Doncaster’s equaliser guaranteed that what followed was inevitably diabolically wearisome. It wasn’t exactly boring, just textbook tedious. At 1-1, there wasn’t enough incentive for Doncaster to come blazing at Leeds for a goal, and there wasn’t a great deal of interest in watching the vague ebb and flow of Doncaster attacking a bit… resting a bit… Leeds attacking a bit… Doncaster having another go for a bit… and nobody giving the game enough welly to knock it off the dead-ahead course for penalties.
Nothing anybody tried could prevent them. Here were all the players Rosler didn’t want to play: Luke Murphy, not fully fit. Chris Wood, shouldn’t have been necessary. Sam Byram, his every move one move away from a speculative headline. Uwe might have allowed himself an inward half-smile as he considered the second half with ten players, as if he’d sprung an intensive fitness session on them by stealth. But as he took an exhausted looking Stuart Dallas off after an ineffective follow up to his promising debut, and as he watched Luke Murphy risking his injury with minutes that could keep him out of contention at Reading – where a stand-in for Cook will be required, and hopefully a better one than Scott Wootton – he may have felt the first twinges of a feeling us Leeds fans know only too well: the feeling that everything around you is turning against you.
It isn’t turning out right for Rosler yet. He’s new, and this is all new, but through preseason and now the first two games of the season itself, we’ve yet to see his Plan A plan have a desired effect in a match. Against Everton and Burnley it took changes to produce goals; it would have been nice to see how Leeds kicked on after taking the lead midway through the first half at Doncaster, but instead we had to watch as his formation and tactics were readjusted so far from his original intent as to become meaningless beyond the end of extra time.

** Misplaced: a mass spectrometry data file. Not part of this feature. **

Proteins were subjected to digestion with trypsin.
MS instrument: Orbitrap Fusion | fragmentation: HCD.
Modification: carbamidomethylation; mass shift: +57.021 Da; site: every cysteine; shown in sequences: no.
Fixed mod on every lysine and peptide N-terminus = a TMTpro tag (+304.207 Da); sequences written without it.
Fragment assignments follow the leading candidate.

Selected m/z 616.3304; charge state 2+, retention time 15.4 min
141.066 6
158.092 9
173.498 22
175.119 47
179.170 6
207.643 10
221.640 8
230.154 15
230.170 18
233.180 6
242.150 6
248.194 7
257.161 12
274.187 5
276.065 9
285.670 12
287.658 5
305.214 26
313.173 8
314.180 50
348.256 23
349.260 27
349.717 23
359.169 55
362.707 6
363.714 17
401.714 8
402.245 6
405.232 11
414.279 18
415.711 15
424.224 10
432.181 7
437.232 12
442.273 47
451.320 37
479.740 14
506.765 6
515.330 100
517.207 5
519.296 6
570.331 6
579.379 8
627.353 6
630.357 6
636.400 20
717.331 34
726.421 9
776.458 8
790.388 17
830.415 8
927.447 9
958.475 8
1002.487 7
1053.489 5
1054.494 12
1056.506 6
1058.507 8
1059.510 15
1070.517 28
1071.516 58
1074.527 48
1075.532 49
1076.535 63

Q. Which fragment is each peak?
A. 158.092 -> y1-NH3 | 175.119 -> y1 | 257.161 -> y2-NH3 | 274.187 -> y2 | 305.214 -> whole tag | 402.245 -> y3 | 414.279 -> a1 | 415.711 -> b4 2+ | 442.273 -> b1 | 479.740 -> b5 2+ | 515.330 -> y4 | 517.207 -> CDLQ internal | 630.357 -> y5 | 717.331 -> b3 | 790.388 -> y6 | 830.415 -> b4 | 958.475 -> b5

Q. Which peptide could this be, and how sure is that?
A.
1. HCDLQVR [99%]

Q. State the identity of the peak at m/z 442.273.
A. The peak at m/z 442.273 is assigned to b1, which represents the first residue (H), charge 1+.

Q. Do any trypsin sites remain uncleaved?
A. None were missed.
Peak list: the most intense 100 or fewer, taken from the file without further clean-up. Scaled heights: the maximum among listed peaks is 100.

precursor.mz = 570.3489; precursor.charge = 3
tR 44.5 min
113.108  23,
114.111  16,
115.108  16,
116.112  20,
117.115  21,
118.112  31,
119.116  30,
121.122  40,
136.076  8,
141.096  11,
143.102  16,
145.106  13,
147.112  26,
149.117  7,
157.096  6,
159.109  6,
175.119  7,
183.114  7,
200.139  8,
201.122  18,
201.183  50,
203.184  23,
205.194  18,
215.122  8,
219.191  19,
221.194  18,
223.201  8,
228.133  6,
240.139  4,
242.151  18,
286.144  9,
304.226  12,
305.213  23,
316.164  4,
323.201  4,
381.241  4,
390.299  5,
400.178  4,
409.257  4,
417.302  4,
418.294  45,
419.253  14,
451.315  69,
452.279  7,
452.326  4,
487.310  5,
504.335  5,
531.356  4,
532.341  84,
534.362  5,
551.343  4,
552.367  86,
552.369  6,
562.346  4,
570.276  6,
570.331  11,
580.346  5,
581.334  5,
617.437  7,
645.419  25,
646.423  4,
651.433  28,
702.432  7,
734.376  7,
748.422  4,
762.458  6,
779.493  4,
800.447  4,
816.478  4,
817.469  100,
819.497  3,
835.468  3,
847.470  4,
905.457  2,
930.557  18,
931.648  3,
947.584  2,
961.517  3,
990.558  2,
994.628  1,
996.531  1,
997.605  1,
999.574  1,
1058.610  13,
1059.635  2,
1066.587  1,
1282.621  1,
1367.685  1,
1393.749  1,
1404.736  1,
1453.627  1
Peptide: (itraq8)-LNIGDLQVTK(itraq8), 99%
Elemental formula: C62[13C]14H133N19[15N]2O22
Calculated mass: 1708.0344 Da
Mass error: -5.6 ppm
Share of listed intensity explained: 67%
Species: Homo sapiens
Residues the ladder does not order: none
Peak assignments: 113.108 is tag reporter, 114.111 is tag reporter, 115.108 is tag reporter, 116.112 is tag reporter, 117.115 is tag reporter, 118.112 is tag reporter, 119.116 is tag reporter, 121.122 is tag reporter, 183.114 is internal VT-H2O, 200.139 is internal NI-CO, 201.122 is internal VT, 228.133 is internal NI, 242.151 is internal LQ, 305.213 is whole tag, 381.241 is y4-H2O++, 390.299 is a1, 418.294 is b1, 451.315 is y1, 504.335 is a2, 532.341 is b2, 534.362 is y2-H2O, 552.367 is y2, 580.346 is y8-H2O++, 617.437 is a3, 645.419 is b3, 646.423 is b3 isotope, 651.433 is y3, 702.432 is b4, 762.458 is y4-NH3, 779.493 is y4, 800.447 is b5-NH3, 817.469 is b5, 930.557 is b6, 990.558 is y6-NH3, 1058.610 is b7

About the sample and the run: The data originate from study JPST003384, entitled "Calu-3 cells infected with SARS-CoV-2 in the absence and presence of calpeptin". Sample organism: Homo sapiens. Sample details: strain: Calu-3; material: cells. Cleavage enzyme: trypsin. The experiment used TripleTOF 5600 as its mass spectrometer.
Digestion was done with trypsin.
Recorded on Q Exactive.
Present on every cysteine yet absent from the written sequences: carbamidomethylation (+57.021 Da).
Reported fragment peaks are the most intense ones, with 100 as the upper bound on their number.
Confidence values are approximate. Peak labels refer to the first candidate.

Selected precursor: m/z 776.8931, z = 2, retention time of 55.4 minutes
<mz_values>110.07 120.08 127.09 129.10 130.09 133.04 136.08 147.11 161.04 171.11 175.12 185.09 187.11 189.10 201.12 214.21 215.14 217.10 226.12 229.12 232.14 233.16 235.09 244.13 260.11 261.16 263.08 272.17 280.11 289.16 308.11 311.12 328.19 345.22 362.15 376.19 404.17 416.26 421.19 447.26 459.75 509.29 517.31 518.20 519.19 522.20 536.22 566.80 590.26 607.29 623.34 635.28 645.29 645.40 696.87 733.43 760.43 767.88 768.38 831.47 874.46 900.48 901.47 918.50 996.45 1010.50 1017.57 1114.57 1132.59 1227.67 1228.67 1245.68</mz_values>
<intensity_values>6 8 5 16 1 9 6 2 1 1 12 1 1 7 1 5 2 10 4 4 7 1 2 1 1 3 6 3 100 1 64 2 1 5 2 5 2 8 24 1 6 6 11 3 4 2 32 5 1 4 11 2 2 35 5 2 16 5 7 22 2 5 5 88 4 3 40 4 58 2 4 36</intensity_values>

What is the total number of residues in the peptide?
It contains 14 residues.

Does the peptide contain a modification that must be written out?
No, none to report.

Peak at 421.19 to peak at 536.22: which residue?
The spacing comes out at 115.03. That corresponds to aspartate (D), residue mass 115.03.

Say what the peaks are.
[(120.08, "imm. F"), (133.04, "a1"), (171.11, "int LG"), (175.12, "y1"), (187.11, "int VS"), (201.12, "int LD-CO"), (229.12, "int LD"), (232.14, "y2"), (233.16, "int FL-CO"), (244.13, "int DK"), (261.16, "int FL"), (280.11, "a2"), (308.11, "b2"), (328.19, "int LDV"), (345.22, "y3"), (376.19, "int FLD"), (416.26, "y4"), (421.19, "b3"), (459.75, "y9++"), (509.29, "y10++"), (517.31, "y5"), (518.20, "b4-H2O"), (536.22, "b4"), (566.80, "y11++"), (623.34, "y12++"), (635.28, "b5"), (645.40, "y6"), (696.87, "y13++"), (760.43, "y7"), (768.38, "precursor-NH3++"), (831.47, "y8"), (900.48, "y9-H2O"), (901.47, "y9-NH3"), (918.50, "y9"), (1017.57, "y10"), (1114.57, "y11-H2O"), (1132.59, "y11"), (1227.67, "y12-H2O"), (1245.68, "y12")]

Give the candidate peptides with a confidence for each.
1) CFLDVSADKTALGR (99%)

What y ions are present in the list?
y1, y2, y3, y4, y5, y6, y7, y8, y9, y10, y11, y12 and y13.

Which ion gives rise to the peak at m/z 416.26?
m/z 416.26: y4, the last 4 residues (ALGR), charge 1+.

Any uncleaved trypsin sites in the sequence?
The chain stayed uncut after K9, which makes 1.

If we have got anything out of this game, it’s maybe a relatively harmless reality check. I mentioned this in my report on the Burnley game: that Vokes’ equaliser was necessary to prevent street parties and week-long revelry that the city’s infrastructure just isn’t prepared for. So too defeat to Doncaster. It’s not that feeling happy and positive is a bad thing as such, but we have to remember that this is football, and it makes you feel bad, and it keeps you up on Thursday nights for no reason, and that we see the good times the way we might see an unguarded suitcase full of money in an empty street from the window of an inter-city train.
Normality is something we’ve craved at Leeds United. To go to bed frustrated and tired after a wasted evening watching a game in the opening round of a competition neither side will win is normal. To have to swat away the yippees of a local team’s gleeful, giddy fans while trying to be properly miserable about Wootton wearing four and Cook banned for three games is normal. To go into the Reading match feeling moderately glum after six days of the season is normal. But, starting from normal, we can do something; like go to Reading and win.